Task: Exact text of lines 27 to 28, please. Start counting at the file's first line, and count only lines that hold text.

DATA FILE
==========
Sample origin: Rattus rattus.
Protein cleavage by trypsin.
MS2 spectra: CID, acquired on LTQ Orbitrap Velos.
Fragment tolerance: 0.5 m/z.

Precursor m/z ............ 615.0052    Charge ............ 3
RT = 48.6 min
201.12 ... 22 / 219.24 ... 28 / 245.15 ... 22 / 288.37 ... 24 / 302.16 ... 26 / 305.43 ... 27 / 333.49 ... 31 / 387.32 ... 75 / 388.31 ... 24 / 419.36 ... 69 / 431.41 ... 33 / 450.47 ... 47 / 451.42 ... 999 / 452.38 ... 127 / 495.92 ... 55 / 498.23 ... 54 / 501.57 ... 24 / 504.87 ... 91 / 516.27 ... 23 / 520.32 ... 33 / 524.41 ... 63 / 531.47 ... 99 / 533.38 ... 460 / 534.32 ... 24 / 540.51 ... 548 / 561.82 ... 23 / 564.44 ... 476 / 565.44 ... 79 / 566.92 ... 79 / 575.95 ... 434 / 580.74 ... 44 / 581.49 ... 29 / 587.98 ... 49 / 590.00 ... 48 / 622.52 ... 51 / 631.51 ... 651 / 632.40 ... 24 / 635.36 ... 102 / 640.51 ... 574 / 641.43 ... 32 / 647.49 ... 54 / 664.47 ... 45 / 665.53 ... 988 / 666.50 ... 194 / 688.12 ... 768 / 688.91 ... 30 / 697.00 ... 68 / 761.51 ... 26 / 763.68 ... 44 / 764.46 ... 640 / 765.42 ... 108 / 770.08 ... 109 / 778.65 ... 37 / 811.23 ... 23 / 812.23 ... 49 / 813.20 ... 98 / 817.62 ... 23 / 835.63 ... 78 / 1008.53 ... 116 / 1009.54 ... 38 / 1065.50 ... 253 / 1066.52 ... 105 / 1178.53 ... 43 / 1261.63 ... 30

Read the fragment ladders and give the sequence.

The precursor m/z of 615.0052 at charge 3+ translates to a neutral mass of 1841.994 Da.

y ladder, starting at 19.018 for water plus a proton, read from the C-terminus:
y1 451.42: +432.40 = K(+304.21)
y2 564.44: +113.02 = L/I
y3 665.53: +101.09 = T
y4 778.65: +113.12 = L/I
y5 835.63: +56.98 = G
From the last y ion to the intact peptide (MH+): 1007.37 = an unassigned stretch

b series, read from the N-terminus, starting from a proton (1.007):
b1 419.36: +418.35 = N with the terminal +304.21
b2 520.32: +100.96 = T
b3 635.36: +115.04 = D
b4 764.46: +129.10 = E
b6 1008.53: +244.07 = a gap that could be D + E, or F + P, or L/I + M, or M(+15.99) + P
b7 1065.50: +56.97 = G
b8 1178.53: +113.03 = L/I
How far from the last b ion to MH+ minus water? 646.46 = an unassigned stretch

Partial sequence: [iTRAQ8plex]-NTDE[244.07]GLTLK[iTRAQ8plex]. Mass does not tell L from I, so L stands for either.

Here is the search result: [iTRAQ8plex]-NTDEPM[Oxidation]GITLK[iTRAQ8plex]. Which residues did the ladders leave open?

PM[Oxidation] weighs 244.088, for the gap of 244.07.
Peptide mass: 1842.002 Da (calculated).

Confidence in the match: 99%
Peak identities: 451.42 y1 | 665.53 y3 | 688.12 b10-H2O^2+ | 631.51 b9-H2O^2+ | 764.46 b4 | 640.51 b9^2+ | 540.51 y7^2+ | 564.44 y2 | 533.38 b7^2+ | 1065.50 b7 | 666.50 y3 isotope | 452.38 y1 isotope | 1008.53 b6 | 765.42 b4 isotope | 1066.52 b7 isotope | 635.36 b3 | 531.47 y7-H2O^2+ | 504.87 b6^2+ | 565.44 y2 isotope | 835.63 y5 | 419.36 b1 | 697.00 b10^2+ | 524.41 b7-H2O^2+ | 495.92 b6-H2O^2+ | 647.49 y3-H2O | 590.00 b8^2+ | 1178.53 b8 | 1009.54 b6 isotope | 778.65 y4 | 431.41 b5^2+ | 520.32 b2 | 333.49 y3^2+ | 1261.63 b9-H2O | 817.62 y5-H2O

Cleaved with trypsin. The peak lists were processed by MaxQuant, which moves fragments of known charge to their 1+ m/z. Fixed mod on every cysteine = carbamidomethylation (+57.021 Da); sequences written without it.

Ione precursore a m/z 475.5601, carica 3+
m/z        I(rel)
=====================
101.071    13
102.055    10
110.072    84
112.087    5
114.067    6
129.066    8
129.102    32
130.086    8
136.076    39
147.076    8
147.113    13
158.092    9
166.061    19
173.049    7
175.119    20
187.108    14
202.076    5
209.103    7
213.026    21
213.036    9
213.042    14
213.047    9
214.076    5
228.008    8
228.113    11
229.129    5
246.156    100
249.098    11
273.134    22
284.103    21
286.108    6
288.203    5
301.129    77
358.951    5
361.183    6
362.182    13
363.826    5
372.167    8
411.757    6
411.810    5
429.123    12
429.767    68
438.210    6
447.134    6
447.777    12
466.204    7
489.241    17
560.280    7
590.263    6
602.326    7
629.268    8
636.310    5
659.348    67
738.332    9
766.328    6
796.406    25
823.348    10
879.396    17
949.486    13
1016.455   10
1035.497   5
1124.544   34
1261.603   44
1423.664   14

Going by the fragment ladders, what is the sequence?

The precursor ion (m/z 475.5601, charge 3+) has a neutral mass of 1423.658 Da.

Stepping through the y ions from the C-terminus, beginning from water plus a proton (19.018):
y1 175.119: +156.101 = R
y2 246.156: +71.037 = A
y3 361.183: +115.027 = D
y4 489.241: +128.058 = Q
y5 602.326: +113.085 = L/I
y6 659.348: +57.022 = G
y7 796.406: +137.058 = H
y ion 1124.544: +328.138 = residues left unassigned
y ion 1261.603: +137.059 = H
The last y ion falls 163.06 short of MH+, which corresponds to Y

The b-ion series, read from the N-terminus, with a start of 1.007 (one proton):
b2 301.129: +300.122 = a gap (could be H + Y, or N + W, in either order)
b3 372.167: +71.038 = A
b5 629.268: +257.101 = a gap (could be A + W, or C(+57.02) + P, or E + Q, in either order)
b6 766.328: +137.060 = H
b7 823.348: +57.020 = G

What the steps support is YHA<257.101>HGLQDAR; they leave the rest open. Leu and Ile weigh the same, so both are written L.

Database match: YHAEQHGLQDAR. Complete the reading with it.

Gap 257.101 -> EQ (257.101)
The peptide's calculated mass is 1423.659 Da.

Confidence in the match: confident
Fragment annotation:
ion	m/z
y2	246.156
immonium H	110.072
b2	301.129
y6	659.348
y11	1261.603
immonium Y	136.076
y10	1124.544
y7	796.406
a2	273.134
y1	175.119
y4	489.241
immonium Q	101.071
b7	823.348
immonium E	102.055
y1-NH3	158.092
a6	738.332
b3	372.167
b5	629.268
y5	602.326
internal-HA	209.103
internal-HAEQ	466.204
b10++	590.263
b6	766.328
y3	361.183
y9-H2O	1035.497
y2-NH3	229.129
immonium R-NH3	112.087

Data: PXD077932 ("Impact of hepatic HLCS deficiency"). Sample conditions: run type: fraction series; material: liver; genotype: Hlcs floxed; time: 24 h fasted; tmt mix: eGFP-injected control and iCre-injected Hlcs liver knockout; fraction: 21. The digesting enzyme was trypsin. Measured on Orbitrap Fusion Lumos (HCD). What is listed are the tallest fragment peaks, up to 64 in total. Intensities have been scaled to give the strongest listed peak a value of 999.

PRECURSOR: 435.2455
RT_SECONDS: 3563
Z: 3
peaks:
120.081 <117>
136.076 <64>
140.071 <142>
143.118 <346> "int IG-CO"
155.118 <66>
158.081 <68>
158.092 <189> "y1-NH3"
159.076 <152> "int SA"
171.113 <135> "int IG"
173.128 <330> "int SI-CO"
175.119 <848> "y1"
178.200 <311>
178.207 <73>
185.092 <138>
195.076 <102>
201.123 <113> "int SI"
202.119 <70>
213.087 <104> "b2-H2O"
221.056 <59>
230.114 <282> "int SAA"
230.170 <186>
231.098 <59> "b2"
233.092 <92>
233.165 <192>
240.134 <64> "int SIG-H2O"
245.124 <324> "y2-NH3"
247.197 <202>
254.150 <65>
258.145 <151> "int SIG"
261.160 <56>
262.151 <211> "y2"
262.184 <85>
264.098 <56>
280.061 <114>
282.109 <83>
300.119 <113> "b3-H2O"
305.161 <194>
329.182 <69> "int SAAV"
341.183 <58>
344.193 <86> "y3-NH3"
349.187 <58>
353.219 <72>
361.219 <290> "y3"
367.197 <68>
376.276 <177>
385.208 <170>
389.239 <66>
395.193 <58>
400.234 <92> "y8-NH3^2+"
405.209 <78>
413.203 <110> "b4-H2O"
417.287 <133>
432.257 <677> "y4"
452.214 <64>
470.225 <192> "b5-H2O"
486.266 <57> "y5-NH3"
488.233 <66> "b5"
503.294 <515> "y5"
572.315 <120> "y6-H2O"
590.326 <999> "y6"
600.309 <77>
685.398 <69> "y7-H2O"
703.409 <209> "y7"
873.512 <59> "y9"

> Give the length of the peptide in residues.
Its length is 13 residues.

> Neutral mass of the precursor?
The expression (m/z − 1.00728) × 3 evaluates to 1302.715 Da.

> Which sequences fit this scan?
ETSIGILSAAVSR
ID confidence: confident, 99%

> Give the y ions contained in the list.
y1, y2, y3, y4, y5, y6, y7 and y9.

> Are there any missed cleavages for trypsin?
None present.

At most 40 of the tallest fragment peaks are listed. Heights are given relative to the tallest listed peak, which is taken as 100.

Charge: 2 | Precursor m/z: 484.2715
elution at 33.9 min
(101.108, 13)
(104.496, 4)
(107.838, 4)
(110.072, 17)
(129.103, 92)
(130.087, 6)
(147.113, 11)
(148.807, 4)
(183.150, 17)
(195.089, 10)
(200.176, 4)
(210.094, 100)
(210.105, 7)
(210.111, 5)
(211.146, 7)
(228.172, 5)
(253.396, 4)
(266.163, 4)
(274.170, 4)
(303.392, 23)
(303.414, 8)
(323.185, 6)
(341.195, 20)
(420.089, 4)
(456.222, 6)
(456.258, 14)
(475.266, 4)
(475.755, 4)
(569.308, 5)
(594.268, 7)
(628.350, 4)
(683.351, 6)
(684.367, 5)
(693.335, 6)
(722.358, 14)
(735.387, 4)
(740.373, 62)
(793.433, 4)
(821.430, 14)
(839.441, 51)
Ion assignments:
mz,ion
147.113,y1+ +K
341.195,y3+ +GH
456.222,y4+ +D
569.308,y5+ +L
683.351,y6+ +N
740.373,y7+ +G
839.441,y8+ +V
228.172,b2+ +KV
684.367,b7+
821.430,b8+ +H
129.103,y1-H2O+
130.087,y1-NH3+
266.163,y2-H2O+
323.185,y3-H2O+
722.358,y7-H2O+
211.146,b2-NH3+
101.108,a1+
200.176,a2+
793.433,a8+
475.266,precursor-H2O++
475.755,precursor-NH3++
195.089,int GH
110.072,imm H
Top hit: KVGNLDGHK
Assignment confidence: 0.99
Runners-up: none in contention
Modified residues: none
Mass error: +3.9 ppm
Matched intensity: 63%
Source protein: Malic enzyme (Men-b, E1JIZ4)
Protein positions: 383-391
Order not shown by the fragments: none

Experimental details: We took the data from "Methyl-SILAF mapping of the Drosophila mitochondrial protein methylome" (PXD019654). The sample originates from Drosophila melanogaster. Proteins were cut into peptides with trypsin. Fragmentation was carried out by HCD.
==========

Here is the search result: [iTRAQ8plex]-NTDEPM[Oxidation]GITLK[iTRAQ8plex]. Which residues did the ladders leave open?

PM[Oxidation] weighs 244.088, for the gap of 244.07.